Succession Planning Is Technology "Wake-Up Call"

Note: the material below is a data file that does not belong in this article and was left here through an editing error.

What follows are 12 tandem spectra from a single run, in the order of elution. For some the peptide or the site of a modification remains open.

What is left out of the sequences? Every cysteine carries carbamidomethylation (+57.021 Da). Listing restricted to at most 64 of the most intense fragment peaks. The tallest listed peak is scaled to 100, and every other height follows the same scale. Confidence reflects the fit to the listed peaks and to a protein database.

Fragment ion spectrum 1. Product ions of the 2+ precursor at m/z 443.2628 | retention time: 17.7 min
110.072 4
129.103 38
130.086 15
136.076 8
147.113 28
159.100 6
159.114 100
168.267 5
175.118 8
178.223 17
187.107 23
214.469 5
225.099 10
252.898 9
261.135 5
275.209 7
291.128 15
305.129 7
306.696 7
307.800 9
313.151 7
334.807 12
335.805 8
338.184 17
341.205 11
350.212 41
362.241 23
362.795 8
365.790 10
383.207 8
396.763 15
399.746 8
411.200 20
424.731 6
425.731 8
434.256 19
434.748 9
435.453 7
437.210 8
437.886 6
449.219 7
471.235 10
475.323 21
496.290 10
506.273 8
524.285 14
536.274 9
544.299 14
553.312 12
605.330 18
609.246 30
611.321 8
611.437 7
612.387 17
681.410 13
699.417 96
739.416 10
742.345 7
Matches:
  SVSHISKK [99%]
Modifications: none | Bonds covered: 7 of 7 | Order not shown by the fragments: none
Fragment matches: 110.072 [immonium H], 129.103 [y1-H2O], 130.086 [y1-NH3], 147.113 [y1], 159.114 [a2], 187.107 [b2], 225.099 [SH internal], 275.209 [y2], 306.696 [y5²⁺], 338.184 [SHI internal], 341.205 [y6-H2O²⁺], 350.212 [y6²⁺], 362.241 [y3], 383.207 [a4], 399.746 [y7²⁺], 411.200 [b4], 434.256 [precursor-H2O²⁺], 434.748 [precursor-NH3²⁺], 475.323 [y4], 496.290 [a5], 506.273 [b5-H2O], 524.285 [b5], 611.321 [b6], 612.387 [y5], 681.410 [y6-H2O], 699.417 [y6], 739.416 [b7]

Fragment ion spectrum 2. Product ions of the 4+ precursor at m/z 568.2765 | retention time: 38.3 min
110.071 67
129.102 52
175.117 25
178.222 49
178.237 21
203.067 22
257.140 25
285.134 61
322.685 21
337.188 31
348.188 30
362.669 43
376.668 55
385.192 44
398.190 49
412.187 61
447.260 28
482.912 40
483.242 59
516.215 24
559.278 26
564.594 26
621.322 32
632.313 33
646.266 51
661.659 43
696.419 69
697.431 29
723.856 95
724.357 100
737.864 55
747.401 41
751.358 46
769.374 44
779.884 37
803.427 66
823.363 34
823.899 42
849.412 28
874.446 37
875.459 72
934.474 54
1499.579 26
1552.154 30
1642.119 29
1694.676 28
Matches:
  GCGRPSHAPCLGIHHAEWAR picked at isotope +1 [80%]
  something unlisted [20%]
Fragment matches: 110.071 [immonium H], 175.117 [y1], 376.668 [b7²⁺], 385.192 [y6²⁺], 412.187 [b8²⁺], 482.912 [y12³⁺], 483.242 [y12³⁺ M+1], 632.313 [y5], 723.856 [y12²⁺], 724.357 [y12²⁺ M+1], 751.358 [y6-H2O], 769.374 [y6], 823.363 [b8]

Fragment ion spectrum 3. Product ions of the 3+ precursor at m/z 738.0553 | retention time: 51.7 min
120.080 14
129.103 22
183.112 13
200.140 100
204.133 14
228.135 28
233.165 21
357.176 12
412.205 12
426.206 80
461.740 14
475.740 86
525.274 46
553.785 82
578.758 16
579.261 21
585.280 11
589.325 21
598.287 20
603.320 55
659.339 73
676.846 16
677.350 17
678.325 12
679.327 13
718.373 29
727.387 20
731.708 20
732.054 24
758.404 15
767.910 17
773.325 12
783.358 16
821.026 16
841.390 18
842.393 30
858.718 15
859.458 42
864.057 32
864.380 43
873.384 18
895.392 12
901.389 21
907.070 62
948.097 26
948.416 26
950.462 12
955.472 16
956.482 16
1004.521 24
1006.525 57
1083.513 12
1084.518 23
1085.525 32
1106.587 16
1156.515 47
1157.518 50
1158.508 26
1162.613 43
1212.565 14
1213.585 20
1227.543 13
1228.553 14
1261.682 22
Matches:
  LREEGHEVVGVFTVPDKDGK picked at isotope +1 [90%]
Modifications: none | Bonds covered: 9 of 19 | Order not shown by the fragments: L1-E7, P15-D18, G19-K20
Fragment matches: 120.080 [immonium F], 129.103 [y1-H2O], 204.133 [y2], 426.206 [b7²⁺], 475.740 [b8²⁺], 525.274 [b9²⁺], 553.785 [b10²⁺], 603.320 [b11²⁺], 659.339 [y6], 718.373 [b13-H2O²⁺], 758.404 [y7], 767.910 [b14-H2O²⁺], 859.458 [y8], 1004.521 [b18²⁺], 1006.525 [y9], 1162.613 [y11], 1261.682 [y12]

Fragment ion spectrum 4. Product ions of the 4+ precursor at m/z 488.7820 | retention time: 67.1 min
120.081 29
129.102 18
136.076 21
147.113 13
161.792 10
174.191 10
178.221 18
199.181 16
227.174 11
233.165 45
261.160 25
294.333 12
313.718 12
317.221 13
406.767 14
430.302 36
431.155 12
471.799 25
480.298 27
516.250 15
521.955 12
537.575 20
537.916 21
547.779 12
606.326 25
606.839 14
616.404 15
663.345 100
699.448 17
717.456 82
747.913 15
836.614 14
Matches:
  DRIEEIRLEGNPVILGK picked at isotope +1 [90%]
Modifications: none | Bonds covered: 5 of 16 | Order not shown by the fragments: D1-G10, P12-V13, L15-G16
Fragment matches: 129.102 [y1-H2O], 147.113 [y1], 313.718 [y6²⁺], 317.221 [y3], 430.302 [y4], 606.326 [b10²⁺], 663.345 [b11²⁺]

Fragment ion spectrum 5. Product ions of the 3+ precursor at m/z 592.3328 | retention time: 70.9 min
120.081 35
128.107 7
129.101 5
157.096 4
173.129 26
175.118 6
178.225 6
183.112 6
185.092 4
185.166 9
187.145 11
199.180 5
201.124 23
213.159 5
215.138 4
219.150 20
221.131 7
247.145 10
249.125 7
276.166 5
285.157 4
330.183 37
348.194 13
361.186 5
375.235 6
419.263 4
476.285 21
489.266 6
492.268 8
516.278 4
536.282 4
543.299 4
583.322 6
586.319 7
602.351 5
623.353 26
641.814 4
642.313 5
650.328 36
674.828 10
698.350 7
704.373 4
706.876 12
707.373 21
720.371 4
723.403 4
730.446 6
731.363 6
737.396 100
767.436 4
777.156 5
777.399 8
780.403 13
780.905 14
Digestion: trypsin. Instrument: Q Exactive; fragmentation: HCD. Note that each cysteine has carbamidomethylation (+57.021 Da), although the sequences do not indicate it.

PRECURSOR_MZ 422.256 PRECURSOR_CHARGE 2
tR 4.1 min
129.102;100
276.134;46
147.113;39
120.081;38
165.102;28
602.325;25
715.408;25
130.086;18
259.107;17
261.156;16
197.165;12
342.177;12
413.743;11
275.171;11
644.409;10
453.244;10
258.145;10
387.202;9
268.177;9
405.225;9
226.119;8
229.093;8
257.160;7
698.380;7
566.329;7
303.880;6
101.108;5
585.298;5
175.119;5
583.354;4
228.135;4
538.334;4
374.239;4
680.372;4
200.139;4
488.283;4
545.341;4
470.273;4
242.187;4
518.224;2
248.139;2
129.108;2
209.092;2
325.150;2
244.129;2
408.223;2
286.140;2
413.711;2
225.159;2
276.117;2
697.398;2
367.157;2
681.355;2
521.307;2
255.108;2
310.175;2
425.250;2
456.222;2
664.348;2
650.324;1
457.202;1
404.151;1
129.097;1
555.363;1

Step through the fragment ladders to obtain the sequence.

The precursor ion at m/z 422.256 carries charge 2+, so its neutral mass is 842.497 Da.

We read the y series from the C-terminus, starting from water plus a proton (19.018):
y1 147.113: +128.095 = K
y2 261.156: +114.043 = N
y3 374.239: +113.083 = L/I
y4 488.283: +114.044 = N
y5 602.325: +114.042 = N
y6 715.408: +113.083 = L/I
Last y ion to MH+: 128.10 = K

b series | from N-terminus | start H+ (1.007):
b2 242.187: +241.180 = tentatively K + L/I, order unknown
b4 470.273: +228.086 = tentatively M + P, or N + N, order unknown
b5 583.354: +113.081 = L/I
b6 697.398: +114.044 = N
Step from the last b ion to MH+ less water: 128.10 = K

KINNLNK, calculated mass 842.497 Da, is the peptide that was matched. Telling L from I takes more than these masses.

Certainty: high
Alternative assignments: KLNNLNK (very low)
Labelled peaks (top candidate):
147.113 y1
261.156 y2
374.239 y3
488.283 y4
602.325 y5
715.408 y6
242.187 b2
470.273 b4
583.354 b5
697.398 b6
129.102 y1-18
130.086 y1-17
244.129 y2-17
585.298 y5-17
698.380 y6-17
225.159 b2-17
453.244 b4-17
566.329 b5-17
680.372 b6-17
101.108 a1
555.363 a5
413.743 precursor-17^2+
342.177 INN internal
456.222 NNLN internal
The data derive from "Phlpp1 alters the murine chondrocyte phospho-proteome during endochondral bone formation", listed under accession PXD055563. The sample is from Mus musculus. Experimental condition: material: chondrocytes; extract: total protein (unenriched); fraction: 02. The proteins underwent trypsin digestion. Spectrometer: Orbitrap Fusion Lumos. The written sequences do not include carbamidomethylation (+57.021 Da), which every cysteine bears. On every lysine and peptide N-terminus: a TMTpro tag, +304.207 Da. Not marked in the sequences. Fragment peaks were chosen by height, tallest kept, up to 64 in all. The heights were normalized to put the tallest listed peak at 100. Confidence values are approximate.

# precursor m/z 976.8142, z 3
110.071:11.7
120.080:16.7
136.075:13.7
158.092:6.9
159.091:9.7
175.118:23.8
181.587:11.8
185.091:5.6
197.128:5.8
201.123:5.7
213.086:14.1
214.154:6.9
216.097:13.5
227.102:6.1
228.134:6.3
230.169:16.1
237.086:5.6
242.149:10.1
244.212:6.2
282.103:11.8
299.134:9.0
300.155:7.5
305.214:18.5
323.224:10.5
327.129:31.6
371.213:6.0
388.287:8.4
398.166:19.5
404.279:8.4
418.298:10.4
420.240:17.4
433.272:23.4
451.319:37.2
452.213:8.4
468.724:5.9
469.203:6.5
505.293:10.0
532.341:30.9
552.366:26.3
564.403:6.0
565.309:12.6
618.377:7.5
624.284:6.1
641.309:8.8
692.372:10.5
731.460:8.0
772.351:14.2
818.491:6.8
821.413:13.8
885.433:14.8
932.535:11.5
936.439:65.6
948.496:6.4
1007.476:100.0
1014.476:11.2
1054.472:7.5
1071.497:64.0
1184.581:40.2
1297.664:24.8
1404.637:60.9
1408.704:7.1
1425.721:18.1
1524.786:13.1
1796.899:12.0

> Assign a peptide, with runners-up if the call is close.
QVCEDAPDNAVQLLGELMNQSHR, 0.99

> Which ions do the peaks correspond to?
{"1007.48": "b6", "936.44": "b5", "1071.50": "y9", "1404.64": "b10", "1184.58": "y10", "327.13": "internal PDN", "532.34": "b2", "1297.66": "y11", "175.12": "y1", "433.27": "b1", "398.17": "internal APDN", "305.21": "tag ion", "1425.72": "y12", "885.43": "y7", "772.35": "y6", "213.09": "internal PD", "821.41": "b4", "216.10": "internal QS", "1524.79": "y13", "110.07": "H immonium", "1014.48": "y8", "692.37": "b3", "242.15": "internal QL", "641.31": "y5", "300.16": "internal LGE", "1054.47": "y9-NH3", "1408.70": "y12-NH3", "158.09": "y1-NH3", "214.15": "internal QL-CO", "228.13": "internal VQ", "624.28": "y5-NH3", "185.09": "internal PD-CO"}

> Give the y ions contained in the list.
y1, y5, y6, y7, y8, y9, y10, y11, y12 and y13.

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<p><strong>Washington &mdash; Nov. 14</strong><br />Efforts to implement and improve succession planning programs are prompting many companies to reconsider the systems they use to manage talent, say experts at Watson Wyatt Worldwide, a global consulting firm.<br /><br />&ldquo;With labor markets tight and an onslaught of retirements predicted, succession planning is a priority for many companies and especially boards of directors,&rdquo; said Brian Wilkerson, national practice director for talent management at Watson Wyatt. &ldquo;However, relying on intuition is no longer a viable succession plan. Instead, employers need to keep track of a broader pool of talent &mdash; and thoroughly analyze all candidates&rsquo; capabilities and experience. This is often more than current systems can handle, and it&rsquo;s serving as a technology wake-up call for companies.&rdquo;<br /><br />Watson Wyatt&rsquo;s 2007 HR Technology Trends study of 182 large companies found that a third of them plan to adopt new technology solutions for succession planning in the next two years. A similar share (33 percent) plan to change the way recruiting is administered. Furthermore, HR executives said their organizations were far less satisfied with current talent management delivery than with health and welfare, defined benefit and call center administration.<br /><br /><strong>Companies Adopting Talent Management Technology in Next Two Years<br /><br />Program Percentage of Companies Adopting Technology</strong><br /><br />Succession Planning &mdash; 33 percent<br /><br />Recruiting &mdash; 33 percent<br /><br />Learning Management &mdash; 29 percent<br /><br />Workforce Planning &mdash; 26 percent<br /><br />Modern succession planning programs reach across all levels and divisions of an organization to create talent pools from which future positions can be filled. Employers are increasingly focused on making these decisions more objective and data-based. This requires aggregating a vast array of data on candidates and on the organizations&rsquo; strategic plans.<br /><br />&ldquo;Talent management programs overall are increasingly complex,&rdquo; said Richard Hubbard, director of Watson Wyatt&rsquo;s U.S. technology and administration solutions practice. &ldquo;But many companies are missing opportunities to make them less complicated through technology solutions. While implementing a succession planning solution is driving many companies, putting in place an integrated talent management system can help streamline administration of a broad array of programs and can really pay off for employers.&rdquo;  <br /><br />More information on the Technology Trends study can be found at <br /><br />A white paper, &ldquo;Planning for the Future: Next-Generation Practices in Succession Planning,&rdquo; can be found at </p>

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